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Civil rights activist J. Charles Jones's lasting impact in Charlotte

All this month, WCNC Charlotte is celebrating Black History Month by highlighting historical people and places in Charlotte and the Carolinas.

CHARLOTTE, N.C. — Civil rights activist Charles Jones left a huge mark on Charlotte: he helped organize some of the first lunch-counter sit-ins in Charlotte. 

Jones was born in August 1937 in Chester, South Carolina. His family moved to Charlotte 10 years later and settled in the Biddleville neighborhood in the shadows of Johnson C. Smith University, where Jones later became a divinity student.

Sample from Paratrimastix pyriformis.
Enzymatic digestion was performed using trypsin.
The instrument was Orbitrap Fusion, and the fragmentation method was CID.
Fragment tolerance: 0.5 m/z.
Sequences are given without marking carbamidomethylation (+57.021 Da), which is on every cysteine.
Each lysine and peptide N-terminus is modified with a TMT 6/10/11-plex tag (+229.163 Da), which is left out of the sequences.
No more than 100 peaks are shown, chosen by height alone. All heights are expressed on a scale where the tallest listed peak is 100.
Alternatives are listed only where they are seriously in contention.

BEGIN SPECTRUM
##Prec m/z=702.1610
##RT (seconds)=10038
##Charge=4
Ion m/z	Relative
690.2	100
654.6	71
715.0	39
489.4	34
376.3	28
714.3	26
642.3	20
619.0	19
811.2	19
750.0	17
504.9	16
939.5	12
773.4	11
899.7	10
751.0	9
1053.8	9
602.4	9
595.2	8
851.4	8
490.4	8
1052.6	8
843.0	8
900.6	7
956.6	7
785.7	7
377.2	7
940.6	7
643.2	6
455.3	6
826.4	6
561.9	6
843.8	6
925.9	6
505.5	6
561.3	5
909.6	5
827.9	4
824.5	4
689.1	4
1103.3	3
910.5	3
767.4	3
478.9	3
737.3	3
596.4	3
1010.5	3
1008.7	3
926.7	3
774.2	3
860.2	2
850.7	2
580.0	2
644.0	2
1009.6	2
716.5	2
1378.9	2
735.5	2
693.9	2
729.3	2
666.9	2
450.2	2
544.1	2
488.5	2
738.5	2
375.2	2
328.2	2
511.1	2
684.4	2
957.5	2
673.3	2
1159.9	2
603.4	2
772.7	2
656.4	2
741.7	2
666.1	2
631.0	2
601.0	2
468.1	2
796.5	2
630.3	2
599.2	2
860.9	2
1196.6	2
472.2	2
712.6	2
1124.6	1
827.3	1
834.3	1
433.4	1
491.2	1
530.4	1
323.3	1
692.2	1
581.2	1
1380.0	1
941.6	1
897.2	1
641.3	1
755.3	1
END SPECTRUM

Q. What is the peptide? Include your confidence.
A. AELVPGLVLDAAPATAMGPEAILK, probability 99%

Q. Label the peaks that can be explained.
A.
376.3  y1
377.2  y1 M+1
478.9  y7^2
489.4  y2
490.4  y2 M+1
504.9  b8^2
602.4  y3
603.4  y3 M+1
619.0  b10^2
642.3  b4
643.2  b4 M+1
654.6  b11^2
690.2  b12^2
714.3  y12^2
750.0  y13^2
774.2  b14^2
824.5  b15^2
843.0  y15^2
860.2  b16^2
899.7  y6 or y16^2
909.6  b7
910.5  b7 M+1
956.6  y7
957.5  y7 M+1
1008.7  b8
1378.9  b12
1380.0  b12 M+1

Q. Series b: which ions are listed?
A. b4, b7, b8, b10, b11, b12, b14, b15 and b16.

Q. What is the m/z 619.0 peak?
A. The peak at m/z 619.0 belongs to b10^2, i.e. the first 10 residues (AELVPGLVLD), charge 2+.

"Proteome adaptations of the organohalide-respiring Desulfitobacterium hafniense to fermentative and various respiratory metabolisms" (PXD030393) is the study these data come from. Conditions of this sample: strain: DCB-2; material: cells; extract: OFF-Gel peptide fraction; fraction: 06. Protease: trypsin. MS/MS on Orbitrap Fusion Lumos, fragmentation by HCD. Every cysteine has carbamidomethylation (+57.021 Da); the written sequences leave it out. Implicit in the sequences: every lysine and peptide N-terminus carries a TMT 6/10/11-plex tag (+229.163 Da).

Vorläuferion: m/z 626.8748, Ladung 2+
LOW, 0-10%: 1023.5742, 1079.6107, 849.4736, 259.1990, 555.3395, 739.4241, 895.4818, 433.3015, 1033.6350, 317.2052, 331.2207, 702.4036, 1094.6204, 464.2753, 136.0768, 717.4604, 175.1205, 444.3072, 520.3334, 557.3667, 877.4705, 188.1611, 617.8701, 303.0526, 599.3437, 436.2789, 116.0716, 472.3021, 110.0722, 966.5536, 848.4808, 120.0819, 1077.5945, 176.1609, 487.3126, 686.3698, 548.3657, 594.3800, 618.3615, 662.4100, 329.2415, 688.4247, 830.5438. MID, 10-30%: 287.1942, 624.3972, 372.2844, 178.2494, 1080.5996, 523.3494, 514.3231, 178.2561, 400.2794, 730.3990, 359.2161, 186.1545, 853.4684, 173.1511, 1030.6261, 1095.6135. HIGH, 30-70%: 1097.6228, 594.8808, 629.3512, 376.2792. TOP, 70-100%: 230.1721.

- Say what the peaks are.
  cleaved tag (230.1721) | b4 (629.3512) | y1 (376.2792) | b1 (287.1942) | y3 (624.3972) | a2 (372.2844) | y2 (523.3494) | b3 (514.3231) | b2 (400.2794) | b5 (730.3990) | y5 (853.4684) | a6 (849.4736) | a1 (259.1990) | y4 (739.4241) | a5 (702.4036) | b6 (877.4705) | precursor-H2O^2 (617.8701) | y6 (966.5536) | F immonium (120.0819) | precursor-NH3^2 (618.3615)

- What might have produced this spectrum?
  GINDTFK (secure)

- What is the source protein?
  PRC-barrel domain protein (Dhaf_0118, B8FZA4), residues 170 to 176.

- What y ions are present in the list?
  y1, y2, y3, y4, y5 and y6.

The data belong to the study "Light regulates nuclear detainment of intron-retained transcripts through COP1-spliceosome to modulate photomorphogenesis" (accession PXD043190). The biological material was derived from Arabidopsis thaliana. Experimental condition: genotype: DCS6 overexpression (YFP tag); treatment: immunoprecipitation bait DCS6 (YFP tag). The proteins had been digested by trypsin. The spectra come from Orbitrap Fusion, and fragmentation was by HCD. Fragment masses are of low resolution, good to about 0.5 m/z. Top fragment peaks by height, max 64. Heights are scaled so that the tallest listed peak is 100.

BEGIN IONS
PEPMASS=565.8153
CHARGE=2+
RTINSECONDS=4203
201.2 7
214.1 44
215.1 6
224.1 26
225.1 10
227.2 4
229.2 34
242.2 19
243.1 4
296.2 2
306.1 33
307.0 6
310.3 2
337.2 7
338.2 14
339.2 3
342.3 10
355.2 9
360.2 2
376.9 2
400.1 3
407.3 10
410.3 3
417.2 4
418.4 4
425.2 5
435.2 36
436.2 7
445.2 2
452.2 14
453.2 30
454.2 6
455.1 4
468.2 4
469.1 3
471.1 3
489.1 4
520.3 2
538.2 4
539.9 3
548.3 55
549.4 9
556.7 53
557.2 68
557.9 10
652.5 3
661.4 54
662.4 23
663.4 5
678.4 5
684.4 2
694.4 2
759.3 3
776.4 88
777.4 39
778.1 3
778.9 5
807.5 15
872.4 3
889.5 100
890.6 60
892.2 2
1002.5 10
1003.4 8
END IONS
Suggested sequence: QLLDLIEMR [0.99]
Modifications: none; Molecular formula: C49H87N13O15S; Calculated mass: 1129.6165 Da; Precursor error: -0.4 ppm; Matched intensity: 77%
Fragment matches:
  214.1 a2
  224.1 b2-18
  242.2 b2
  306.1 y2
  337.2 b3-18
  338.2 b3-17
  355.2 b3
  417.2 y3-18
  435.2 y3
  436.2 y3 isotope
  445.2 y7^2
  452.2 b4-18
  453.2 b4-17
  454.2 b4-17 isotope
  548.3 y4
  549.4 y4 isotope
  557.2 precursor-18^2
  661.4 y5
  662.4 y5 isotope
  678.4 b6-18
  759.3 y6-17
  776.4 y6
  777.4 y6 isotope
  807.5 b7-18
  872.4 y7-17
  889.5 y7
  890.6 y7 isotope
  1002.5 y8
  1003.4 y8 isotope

It was 1960 when Jones heard about North Carolina A&T students protesting segregated restaurants by holding sit-ins. He wanted to bring that to Charlotte, and met with students to share his plans: wear his Sunday best, walk into the Woolworth's nearby, and not leave. 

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He expected 10 or 12 people would join in his efforts, but over 200 came out.

A founding member of the student non-violent coordinating committee, Jones also led protests in the segregated South as part of the Freedom Riders and later established a private law practice in Charlotte with an emphasis on civil rights.  He advocated for his community until he died in December 2019. He was 82.

Richard DeVayne contributed to this report.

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